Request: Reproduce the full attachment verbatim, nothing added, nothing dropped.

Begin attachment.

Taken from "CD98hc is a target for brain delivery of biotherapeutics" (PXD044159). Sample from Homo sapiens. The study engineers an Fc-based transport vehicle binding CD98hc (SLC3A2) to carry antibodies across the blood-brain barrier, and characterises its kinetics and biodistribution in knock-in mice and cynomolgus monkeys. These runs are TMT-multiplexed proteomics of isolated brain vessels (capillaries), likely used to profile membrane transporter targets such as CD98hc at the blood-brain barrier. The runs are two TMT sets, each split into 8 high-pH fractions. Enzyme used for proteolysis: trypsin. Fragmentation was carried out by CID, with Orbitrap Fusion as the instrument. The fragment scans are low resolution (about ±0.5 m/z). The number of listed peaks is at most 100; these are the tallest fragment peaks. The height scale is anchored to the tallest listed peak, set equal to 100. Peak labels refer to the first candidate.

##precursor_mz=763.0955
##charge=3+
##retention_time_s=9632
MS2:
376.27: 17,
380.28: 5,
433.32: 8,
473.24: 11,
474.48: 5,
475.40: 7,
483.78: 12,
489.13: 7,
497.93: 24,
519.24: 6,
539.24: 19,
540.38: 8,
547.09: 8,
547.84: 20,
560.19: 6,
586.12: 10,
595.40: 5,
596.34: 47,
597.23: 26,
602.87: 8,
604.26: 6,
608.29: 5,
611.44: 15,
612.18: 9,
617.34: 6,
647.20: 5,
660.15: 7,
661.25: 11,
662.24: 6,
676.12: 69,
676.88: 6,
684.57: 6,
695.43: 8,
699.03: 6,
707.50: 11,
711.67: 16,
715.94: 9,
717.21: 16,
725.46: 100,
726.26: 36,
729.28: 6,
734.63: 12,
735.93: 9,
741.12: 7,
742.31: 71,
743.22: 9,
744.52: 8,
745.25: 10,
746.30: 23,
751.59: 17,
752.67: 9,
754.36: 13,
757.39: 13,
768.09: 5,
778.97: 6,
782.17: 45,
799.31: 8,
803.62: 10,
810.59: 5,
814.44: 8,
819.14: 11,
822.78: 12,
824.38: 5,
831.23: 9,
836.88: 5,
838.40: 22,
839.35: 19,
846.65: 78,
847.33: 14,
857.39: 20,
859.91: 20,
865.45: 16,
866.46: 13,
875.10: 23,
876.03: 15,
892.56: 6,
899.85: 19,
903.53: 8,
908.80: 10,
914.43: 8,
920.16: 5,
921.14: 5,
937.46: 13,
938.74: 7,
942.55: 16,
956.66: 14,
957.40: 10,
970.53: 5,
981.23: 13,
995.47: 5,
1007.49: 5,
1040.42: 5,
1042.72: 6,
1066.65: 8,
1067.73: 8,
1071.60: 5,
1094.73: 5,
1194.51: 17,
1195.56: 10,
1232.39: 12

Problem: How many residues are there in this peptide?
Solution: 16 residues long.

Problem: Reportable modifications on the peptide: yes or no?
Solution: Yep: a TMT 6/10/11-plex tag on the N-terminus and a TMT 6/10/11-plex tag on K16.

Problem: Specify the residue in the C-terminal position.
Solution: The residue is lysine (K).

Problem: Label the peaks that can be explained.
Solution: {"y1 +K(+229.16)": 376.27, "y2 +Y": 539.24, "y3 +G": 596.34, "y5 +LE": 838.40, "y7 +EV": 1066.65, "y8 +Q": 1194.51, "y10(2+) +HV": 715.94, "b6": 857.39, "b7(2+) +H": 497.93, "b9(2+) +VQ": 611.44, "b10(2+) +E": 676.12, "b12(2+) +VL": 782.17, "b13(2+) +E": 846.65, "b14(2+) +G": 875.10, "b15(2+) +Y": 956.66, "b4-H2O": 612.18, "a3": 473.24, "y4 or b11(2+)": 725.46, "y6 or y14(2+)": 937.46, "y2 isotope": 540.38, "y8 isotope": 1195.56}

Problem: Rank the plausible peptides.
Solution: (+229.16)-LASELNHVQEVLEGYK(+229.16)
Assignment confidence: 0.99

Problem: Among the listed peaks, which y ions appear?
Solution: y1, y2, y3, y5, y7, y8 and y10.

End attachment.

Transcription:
Taken from "CD98hc is a target for brain delivery of biotherapeutics" (PXD044159). Sample from Homo sapiens. The study engineers an Fc-based transport vehicle binding CD98hc (SLC3A2) to carry antibodies across the blood-brain barrier, and characterises its kinetics and biodistribution in knock-in mice and cynomolgus monkeys. These runs are TMT-multiplexed proteomics of isolated brain vessels (capillaries), likely used to profile membrane transporter targets such as CD98hc at the blood-brain barrier. The runs are two TMT sets, each split into 8 high-pH fractions. Enzyme used for proteolysis: trypsin. Fragmentation was carried out by CID, with Orbitrap Fusion as the instrument. The fragment scans are low resolution (about ±0.5 m/z). The number of listed peaks is at most 100; these are the tallest fragment peaks. The height scale is anchored to the tallest listed peak, set equal to 100. Peak labels refer to the first candidate.

##precursor_mz=763.0955
##charge=3+
##retention_time_s=9632
MS2:
376.27: 17,
380.28: 5,
433.32: 8,
473.24: 11,
474.48: 5,
475.40: 7,
483.78: 12,
489.13: 7,
497.93: 24,
519.24: 6,
539.24: 19,
540.38: 8,
547.09: 8,
547.84: 20,
560.19: 6,
586.12: 10,
595.40: 5,
596.34: 47,
597.23: 26,
602.87: 8,
604.26: 6,
608.29: 5,
611.44: 15,
612.18: 9,
617.34: 6,
647.20: 5,
660.15: 7,
661.25: 11,
662.24: 6,
676.12: 69,
676.88: 6,
684.57: 6,
695.43: 8,
699.03: 6,
707.50: 11,
711.67: 16,
715.94: 9,
717.21: 16,
725.46: 100,
726.26: 36,
729.28: 6,
734.63: 12,
735.93: 9,
741.12: 7,
742.31: 71,
743.22: 9,
744.52: 8,
745.25: 10,
746.30: 23,
751.59: 17,
752.67: 9,
754.36: 13,
757.39: 13,
768.09: 5,
778.97: 6,
782.17: 45,
799.31: 8,
803.62: 10,
810.59: 5,
814.44: 8,
819.14: 11,
822.78: 12,
824.38: 5,
831.23: 9,
836.88: 5,
838.40: 22,
839.35: 19,
846.65: 78,
847.33: 14,
857.39: 20,
859.91: 20,
865.45: 16,
866.46: 13,
875.10: 23,
876.03: 15,
892.56: 6,
899.85: 19,
903.53: 8,
908.80: 10,
914.43: 8,
920.16: 5,
921.14: 5,
937.46: 13,
938.74: 7,
942.55: 16,
956.66: 14,
957.40: 10,
970.53: 5,
981.23: 13,
995.47: 5,
1007.49: 5,
1040.42: 5,
1042.72: 6,
1066.65: 8,
1067.73: 8,
1071.60: 5,
1094.73: 5,
1194.51: 17,
1195.56: 10,
1232.39: 12

Problem: How many residues are there in this peptide?
Solution: 16 residues long.

Problem: Reportable modifications on the peptide: yes or no?
Solution: Yep: a TMT 6/10/11-plex tag on the N-terminus and a TMT 6/10/11-plex tag on K16.

Problem: Specify the residue in the C-terminal position.
Solution: The residue is lysine (K).

Problem: Label the peaks that can be explained.
Solution: {"y1 +K(+229.16)": 376.27, "y2 +Y": 539.24, "y3 +G": 596.34, "y5 +LE": 838.40, "y7 +EV": 1066.65, "y8 +Q": 1194.51, "y10(2+) +HV": 715.94, "b6": 857.39, "b7(2+) +H": 497.93, "b9(2+) +VQ": 611.44, "b10(2+) +E": 676.12, "b12(2+) +VL": 782.17, "b13(2+) +E": 846.65, "b14(2+) +G": 875.10, "b15(2+) +Y": 956.66, "b4-H2O": 612.18, "a3": 473.24, "y4 or b11(2+)": 725.46, "y6 or y14(2+)": 937.46, "y2 isotope": 540.38, "y8 isotope": 1195.56}

Problem: Rank the plausible peptides.
Solution: (+229.16)-LASELNHVQEVLEGYK(+229.16)
Assignment confidence: 0.99

Problem: Among the listed peaks, which y ions appear?
Solution: y1, y2, y3, y5, y7, y8 and y10.